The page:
Streetlights. People. Living Just to Find Transformation.

General Electric plans to use streetlights to help lay the groundwork for the intelligent cities of tomorrow.

As one of General Electric’s oldest businesses, street lighting has become incrementally more efficient, but has not been radically transformed since the conversion from oil to electricity. However, these omnipresent beacons promise to help create the smarter and more efficient cities of tomorrow. In order to meet the new challenges and opportunities enabled by the Internet of Things, last year GE formed Current, which combines lighting and other technologies focused on energy efficiency with Predix, GE’s cloud-based industrial internet operating system.[1] Like other GE businesses, Current is attempting to turn what were once sold as products into services. Instead of just selling street lights for example, Current provides a holistic service to increase energy efficiency by pairing more efficient LED lights with sensors and connectivity, allowing better management of usage.[2] Last year, the city of Oceanside, California spent $5M to replace old roadway lighting with LED lighting with GE’s LightGrid Outdoor Wireless Controls. The system allows the city to monitor and control the operational status of each light fixture through a web-based interface. The added operational efficiency is expected to result in about $600K savings per year.[3]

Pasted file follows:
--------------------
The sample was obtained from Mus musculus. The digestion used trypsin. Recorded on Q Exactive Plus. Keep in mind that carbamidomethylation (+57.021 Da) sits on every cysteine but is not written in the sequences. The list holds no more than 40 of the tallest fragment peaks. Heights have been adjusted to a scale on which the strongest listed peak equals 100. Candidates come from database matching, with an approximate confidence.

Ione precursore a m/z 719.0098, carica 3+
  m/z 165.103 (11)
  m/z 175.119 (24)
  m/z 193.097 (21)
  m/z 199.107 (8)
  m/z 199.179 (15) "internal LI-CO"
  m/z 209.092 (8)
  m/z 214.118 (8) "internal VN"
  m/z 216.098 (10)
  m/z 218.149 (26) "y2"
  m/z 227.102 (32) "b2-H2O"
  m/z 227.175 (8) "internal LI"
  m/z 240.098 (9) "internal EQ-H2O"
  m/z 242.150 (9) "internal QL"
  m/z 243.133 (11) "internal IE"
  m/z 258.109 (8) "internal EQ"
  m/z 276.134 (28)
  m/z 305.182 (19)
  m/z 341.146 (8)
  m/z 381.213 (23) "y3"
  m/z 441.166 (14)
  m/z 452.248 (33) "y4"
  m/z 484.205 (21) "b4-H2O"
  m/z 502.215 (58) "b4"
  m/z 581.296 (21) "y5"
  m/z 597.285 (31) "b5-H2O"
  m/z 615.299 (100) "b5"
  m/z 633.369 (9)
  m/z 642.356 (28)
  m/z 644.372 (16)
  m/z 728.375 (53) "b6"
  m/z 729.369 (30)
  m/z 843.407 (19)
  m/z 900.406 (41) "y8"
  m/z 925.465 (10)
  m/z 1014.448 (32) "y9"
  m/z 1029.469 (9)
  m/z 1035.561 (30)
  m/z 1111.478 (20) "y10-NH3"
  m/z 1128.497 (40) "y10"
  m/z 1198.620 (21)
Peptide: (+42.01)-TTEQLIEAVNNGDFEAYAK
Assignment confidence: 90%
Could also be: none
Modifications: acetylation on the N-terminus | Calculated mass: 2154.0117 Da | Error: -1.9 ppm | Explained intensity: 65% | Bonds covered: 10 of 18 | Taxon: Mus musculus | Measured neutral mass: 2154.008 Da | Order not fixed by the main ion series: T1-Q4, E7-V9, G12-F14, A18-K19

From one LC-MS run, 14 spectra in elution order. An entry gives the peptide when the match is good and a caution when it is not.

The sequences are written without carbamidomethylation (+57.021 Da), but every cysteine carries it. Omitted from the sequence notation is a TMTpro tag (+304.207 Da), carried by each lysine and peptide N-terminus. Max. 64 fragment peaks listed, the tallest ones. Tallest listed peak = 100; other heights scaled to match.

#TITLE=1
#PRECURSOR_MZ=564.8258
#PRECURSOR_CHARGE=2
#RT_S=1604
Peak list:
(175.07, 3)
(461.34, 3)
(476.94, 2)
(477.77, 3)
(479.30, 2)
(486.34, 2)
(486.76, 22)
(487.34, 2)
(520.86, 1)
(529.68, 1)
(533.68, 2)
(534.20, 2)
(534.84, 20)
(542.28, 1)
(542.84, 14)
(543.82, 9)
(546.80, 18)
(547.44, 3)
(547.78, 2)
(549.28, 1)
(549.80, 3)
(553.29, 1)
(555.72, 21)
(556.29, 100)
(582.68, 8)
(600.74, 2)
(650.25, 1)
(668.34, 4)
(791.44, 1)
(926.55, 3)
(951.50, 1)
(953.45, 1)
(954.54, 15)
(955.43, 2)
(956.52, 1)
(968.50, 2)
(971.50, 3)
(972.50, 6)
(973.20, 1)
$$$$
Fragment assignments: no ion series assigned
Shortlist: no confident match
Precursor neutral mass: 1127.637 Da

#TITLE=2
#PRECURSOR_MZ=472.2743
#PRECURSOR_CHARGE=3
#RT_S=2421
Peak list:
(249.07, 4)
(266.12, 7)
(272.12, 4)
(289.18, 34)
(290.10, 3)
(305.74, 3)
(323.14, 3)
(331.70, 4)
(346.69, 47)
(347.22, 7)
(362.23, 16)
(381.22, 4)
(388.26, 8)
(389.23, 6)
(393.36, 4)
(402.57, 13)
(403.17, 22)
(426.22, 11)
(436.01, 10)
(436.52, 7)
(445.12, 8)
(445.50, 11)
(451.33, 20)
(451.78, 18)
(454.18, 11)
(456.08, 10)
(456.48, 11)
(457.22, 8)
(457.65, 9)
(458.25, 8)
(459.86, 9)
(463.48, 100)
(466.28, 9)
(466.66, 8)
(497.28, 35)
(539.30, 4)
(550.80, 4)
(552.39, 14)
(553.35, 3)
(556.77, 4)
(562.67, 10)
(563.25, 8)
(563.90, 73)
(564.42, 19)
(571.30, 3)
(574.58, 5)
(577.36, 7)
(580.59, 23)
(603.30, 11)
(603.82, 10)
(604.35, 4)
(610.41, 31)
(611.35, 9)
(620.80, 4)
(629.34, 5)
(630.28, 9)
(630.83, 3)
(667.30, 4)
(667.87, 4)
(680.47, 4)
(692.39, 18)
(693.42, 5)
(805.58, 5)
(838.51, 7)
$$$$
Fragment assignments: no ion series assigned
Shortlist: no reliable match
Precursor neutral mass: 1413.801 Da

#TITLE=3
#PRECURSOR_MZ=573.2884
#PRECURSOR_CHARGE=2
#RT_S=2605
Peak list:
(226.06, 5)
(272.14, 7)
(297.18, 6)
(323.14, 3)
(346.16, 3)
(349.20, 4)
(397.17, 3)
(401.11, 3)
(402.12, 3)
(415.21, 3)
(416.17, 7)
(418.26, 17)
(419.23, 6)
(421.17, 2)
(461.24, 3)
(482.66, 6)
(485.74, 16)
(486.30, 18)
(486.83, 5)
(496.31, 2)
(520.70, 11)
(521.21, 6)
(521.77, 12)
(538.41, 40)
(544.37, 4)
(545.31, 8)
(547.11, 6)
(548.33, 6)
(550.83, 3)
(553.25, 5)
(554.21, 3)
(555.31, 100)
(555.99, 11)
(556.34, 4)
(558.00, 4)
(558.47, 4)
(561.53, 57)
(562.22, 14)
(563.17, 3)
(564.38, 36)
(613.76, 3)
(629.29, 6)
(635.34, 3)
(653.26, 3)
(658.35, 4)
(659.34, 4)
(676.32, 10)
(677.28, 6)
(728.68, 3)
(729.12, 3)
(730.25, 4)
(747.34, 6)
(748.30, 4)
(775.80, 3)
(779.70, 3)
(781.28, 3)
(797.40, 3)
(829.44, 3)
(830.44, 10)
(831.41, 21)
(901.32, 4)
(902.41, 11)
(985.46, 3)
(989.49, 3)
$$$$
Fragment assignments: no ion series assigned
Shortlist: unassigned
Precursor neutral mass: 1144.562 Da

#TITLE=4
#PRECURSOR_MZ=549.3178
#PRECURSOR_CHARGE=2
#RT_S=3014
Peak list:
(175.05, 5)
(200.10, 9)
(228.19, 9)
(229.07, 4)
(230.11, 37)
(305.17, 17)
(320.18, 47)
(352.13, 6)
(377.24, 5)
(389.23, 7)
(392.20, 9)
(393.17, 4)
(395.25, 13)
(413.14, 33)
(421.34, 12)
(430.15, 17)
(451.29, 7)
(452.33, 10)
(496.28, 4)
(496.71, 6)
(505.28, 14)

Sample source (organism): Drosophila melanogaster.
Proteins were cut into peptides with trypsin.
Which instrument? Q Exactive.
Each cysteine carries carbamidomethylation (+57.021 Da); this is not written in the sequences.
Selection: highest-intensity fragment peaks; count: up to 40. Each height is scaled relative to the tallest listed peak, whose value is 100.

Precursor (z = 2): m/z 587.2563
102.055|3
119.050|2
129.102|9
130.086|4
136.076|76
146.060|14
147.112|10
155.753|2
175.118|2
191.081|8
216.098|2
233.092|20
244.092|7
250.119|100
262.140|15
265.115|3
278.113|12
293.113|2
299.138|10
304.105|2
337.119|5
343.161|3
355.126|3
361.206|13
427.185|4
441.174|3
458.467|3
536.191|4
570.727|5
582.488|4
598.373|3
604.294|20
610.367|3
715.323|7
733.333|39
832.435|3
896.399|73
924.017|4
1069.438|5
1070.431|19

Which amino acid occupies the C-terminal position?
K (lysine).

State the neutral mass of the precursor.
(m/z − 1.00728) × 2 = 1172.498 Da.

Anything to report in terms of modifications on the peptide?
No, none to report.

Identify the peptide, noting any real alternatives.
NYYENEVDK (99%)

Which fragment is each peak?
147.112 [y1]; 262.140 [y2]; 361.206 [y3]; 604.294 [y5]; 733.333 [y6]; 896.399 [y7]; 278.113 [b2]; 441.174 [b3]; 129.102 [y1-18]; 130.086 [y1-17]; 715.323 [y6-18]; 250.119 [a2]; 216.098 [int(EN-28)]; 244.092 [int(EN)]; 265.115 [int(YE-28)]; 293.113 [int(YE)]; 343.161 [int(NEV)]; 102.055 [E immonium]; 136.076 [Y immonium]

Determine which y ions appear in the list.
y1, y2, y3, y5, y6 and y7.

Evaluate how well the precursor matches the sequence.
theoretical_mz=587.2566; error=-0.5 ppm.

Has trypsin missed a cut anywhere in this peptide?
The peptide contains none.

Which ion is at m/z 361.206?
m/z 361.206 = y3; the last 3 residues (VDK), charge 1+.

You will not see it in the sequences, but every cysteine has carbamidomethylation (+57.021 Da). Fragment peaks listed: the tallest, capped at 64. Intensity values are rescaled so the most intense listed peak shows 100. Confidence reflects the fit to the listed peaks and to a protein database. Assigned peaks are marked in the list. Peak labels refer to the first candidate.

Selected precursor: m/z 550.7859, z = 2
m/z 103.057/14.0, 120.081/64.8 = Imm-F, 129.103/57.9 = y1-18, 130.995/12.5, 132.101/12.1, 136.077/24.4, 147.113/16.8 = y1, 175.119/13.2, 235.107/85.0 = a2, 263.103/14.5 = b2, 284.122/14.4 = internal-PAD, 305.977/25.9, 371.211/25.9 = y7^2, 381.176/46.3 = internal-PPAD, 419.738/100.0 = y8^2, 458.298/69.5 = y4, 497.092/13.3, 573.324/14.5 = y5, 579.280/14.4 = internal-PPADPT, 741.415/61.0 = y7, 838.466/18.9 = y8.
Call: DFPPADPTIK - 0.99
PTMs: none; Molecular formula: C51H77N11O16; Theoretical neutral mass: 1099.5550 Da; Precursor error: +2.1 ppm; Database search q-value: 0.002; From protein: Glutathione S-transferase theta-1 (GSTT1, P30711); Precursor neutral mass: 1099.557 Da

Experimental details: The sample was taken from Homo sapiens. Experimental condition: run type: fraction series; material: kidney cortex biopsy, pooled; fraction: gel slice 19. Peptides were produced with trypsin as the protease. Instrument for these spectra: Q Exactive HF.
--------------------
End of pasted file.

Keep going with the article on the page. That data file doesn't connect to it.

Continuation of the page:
The impact of connectivity goes far beyond just energy efficiency though. GE Current envisions street lighting as a critical part of the digital infrastructure of intelligent cities. The vast and ubiquitous distribution of street lights in many ways provides the ideal platform to embed various sensors throughout cities. By connecting these sensors to Predix, municipal authorities can harness this network in order to gather real-time information to help keep cities running smoothly. Starting last year, GE launched a pilot of its Intelligent Cities Platform in partnership with the cities of San Diego, California and Jacksonville, Florida. In addition to upgrading streetlights with more efficient LED lighting, GE installed additional sensors, which when connected to Predix, aim to provide enhanced lighting control, traffic and parking optimization, and environmental monitoring and analysis.[4] Future iterations could have far more capabilities. Sensors built into street lights may be able to detect and direct drivers to available parking spots. Thermometers and humidity gauges will help monitor the weather, and embedded speaker systems could provide warnings of hazardous conditions. GE has also established a partnership with SST, Inc. to deploy its ShotSpotter technology on LED light fixtures. ShotSpotter uses acoustic sensors and software to detect and locate gunshots, and then transmits this information to local authorities.[5] Embedded video sensors could provide a range of benefits, from traffic monitoring to public safety, but would also of course raise many privacy concerns.

These vast sensor networks would potentially push vast amounts of raw data to cloud-based Predix, which could be problematic. To address this issue, GE is partnering with Intel to develop edge processing. Under this arrangement, some of the initial processing would take place at the light fixture, reducing some of the burden on cloud computing software. This will be especially important for applications like video, which produce large amounts of data and require extensive processing.[6]